Thirty-one years before Rio Bravo, 20 before Red River, 12 before His Girl Friday, and 10 before Bringing Up Baby, Howard Hawks was just another director trying to make a name for himself in Hollywood. His earlier films had been mostly either artistic misfires or commercial failures. His latest film, Fazil (1928), had gone over-budget and over-schedule and had been shelved by Fox. But while many may have thrown in the towel, Hawks threw in his lot one more time with a queer (pun maybe intended) picture about two globe-trotting sailors named Spike and Bill.
It was a love story, of a kind. Not between a man and a woman, mind you. A Girl in Every Port was a love story between two men. And the best part of it is that neither of the sailors know it.
Spike Madden (Victor McLaglen) meets Bill (Robert Armstrong) in Amsterdam, although not in person. While on furlough, he woos a lovely local only to discover her wearing a heart-shaped bracelet bearing an anchor insignia.
“Where’d you get that bracelet?”
She fumbles for a noncommittal answer.
Frowning, he begins to leave. “That swab has been beating my time in the last five ports.”
She protests in vain. “I’m tired of finding his heart and anchor mark on my women,” he growls.
Onward to Rio de Janeiro where Spike finds the damnable mark on another of his belles. Further still to “Central America” where he gets into a fight over an unclaimed woman with a rowdy, good-for-nothing runt of a sailor. Inevitably they end up in jail where Spike makes a stunning discovery: the mystery man’s mark is embedded in his jaw. Looking across to the other cell, he spies a familiar looking design on a ring worn by the runty scrapper. Impressed with Bill’s pluck, Spike befriends him instead of giving him a piece of his mind. He pays Bill’s bail, Bill saves Spike from drowning when they leave the jail. They consummate their relationship with a cigarette. It’s love at first fist-fight.
A Girl in Every Port has been re-evaluated in the last few decades as the first of Hawks’ films to be a proper “Hawks Film.” First, it focuses on characters who exist in their own cloistered universe defined by their profession. Like the pilots in Only Angels Have Wings (1939), the cowboys in Red River, and the wildlife catchers in Hatari! (1962), Spike and Bill are confined to a world of open seas and the few ports where they dock; a world of sailors and not-sailors.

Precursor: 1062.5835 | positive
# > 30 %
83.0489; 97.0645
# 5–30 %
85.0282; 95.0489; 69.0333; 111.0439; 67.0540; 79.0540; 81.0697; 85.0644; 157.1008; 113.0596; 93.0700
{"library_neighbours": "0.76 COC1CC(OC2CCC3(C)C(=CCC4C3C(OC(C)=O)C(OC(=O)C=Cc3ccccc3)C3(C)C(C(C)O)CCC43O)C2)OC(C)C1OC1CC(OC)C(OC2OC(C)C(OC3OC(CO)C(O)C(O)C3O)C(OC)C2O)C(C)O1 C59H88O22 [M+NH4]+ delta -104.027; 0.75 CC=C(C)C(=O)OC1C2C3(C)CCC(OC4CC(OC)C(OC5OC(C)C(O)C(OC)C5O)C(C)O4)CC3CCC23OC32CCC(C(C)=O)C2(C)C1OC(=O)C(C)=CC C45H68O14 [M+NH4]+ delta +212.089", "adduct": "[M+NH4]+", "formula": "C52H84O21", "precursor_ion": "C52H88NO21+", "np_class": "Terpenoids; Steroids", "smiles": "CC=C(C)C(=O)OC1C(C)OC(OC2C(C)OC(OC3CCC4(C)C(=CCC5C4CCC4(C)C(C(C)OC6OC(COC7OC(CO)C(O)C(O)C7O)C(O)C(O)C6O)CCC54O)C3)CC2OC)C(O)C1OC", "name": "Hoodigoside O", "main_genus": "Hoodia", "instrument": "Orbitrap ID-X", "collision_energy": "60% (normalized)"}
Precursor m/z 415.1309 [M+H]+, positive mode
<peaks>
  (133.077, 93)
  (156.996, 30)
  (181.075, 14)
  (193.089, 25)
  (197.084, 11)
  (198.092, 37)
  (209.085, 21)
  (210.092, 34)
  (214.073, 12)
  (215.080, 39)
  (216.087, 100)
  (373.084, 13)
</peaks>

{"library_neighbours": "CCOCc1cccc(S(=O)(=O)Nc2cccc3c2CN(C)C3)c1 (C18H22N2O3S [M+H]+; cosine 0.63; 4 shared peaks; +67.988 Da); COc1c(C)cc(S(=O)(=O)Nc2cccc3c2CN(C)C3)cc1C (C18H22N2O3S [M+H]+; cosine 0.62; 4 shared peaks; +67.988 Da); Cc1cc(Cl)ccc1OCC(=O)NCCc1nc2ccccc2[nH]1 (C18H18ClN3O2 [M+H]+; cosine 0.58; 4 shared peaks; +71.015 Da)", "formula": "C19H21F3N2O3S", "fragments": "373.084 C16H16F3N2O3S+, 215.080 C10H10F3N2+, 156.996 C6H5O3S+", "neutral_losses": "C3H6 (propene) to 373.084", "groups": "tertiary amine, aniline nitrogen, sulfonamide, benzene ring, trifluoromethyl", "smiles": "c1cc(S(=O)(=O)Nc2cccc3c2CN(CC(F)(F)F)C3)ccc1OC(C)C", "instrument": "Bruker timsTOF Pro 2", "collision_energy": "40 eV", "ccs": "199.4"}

The importance of masculine identity, machismo, and male bonding is paramount, much like in Hawks’ later films. Notice how the only thing more desirable to Spike at the beginning of the film than a woman is his need to revenge himself on the unknown man who has “bested” him and “claimed” all of his sweethearts. It is through a mutual love of bar-fights, rowdy violence, and assaulting police officers that Spike and Bill’s “courtship” begins. Later, when Spike tries to court a woman in a different port, Bill jealously starts several fights with locals in order to steal his attention back.
The importance of male-male relationships comes to a head in the last act where Spike falls in love with a carnival performer named Mademoiselle Godiva (Louise Brooks). Having previously “marked” her, Bill knows that she is actually a crook from the States who only wants to squeeze Spike for every dollar he’s worth. Equilibrium is only restored once Spike abandons her and tearfully reunites with Bill in a bar.
The narrative is additionally underscored with a Freudian nightmare’s worth of homoerotic subtext: the smoking of phallic cigarettes during scenes of reconciliation; Bill literally penetrating Spike in the chin with his heart and anchor mark; a curious running gag where Spike has to pull Bill’s finger back into joint whenever he punches somebody (which is almost always depicted in an extreme close-up that makes it seem like Spike is lovingly petting or stroking Bill’s fingers).
But beyond demonstrating many of the themes that would come to define his oeuvre, A Girl in Every Port demonstrates Hawks’ ability as a visual storyteller. His sound films would be in large part characterized by their fast, snappy dialogue and his characters’ witty repartee. But without the option of sound, Hawks had to develop his own form of visual shorthand. This is best represented via two different visual cues: Bill’s heart and anchor mark and the “pulling finger” ritual. They both come to fulfill different functions as the narrative progresses: Bill’s mark begins as a taunt against Spike’s masculinity and ends as a tragic indicator of his past with Mademoiselle Godiva; the “pulling finger” ritual begins as a gesture that is merely reciprocal in nature but ends as an overt display of affection.
As mentioned at the outset, when Hawks released A Girl in Every Port, he was just around the corner from becoming one of Hollywood’s greatest directors. (24 years before The Big Sky, 18 before The Big Sleep, 13 before Sergeant York, 4 before Scarface.) And although the film hasn’t aged as well as many others of its era, it remains a fascinating glimpse into the nascence of a true American original.